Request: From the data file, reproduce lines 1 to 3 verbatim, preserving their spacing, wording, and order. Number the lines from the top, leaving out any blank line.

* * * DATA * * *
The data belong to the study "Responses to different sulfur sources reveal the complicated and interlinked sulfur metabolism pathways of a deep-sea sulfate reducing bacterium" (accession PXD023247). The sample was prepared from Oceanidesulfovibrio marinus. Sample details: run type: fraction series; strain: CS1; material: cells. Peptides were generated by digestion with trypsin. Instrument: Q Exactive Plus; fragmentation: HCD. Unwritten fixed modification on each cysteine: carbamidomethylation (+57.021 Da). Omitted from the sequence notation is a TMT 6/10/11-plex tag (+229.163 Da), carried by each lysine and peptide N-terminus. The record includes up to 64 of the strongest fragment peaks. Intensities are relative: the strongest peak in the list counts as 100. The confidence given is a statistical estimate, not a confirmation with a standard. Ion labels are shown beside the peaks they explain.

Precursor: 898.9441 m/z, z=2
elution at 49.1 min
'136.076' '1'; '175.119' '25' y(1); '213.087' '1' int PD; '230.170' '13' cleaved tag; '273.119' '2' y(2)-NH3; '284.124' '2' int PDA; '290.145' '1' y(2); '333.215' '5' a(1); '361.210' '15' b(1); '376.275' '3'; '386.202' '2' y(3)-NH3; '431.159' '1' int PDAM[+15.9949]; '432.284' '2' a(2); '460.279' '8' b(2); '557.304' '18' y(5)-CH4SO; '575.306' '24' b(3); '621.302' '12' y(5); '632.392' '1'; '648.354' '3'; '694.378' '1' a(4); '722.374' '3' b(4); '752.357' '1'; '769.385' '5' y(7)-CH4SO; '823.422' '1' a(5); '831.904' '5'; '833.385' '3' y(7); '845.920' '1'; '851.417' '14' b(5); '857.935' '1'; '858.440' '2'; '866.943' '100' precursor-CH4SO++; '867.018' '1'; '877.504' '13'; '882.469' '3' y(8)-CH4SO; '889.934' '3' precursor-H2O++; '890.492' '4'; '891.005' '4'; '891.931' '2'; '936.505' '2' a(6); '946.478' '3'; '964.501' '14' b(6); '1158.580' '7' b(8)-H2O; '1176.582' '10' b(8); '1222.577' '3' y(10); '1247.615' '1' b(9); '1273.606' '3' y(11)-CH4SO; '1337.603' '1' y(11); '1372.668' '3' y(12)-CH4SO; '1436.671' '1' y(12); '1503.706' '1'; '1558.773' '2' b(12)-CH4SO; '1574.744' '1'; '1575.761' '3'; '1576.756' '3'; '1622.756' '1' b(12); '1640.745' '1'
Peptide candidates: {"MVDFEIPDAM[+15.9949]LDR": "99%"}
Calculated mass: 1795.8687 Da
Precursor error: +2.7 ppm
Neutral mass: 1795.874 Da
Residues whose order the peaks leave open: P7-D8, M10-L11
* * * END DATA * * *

The data belong to the study "Responses to different sulfur sources reveal the complicated and interlinked sulfur metabolism pathways of a deep-sea sulfate reducing bacterium" (accession PXD023247). The sample was prepared from Oceanidesulfovibrio marinus. Sample details: run type: fraction series; strain: CS1; material: cells. Peptides were generated by digestion with trypsin. Instrument: Q Exactive Plus; fragmentation: HCD. Unwritten fixed modification on each cysteine: carbamidomethylation (+57.021 Da). Omitted from the sequence notation is a TMT 6/10/11-plex tag (+229.163 Da), carried by each lysine and peptide N-terminus. The record includes up to 64 of the strongest fragment peaks. Intensities are relative: the strongest peak in the list counts as 100. The confidence given is a statistical estimate, not a confirmation with a standard. Ion labels are shown beside the peaks they explain.

Precursor: 898.9441 m/z, z=2
elution at 49.1 min